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4 Surprising Ways to Preempt a Cyber Attack

By Microsoft in Business Team on March 15, 2016

Filed under IT Leader

James Lyne is concerned for your safety.

James Lyne-20As global head of security research for Sophos, Lyne knows your virtual weak spots, he knows who else knows them, and—most importantly—he’s an expert at making sure those vulnerabilities don’t become liabilities. In preparation for the upcoming Virtual Security Summit, we sat down with Lyne to learn how businesses can protect themselves in a world of complex cyber crime.

Lyne imagines each security deployment process as a net. Since some cybercriminals are still using rudimentary methods to hack business systems, such as phishing and malware, even one net—one layer of security—can deter some intruders. Sure, it’s true that each security deployment on top of that first net adds another layer of protection. But attending to basic cyber hygiene first—such as good password management and patching security systems—offers protection immediately. Then, Lyne says, businesses can move on to more advanced security measures, depending on the personnel and financial resources available.

Lyne offers the following basic—but critical—suggestions to help keep attackers at bay:


1. Perform a risk assessment

Do you know the ways in which your organization is vulnerable to a cyber attack? First, ask yourself what information your company, employees, or systems have that criminals might want. That’s right: Channel your inner criminal (not that we’re suggesting you have one) and consider, from that perspective, what makes your organization worth hacking. Despite the romance around espionage and sabotage-driven attacks, the biggest motivator for cybercriminals is still money. When they attack, they’re typically trying to gain access to the money chain—either directly or through information leading them there.

In short, the first step in protecting your business is understanding what information cyber attackers might find interesting—and then being aware of methods they might use to get it.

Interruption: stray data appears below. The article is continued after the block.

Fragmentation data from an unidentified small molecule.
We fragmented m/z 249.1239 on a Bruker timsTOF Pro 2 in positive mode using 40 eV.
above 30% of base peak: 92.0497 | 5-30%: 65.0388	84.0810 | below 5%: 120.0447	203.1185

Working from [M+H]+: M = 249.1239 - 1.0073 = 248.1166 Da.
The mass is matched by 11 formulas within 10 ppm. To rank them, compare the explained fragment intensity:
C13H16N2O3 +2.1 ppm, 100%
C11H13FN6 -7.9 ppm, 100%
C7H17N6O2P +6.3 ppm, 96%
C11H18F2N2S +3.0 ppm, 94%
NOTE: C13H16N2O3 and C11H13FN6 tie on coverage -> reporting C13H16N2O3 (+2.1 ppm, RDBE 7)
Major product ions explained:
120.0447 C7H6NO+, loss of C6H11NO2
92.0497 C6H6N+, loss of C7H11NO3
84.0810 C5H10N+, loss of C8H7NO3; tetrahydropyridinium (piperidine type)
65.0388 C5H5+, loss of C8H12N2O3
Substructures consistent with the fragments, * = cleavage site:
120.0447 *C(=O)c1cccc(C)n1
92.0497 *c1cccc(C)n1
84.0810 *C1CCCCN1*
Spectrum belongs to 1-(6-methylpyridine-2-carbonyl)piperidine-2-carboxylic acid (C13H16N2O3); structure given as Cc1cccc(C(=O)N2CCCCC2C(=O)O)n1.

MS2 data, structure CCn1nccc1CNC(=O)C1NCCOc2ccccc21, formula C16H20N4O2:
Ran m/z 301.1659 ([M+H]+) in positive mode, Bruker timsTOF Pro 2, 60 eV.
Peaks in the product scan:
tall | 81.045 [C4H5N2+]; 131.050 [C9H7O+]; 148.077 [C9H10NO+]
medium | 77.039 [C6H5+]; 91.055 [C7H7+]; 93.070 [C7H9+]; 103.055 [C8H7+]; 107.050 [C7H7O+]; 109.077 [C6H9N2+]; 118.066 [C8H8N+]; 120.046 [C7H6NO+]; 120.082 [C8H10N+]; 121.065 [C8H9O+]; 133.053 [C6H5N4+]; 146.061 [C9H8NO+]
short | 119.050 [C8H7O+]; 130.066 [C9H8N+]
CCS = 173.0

2. Assume failure

Far too often, businesses take a “fix it and forget it” approach to their security; they put measures in place and assume they’re working… and then they experience a security breach for which they’re wholly unprepared. Lyne advises that businesses assess security measures and capabilities and build policies with the assumption that those measures will fail some day.

If your defenses ever fail and you lack a tested incident response plan, the attacker undoubtedly has the advantage. However, by assuming failure at the beginning, your organization can strengthen its ability to respond swiftly and effectively in case of a breach, significantly minimizing the damage.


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3. Make IOT secure

IoT devices are booming in popularity, and they offer fun, engaging ways to either improve business efficiency or connect with customers. The trouble with IoT often lies in their deployment, as common security flaws are being overlooked as some of these devices go to market.

The savior for IoT devices without robust security controls is that criminals aren’t really attracted to them just yet. Why? Because, for now, these devices don’t offer a clear path to the easy-to-monetize information they’re looking for. But that’s not to say they never will.
Lyne’s expert advice is to begin making these security fixes now, before these devices play a significant role in our everyday lives.

4. Employ a security professional

One of the biggest security challenges facing businesses is the lack of professional cybersecurity personnel ready and able to take on cybercriminals. Due to limited resources or a lack of understanding of the true complexity of cybercrime, many organizations rely on their overworked, existing IT staff to build up cyber defenses and plan incident response strategies.

We’ve seen that cyber attacks can be multi-faceted and complex. Maintaining strong defenses in the face of this complexity is sometimes well beyond the scope and capability of traditionally trained IT personnel. These employees know the systems and basic protections, but they may not be trained in the latest security measures or they may simply not have the time or capability to do it all. Bolstering your security with professionals who understand the ins and outs of evolving cybercrime strategies is a critical investment that could be the key to protecting your organization.

More surprises to come from James Lyne at the Virtual Security Summit when he uncovers who today’s cybercriminals are and how they really operate.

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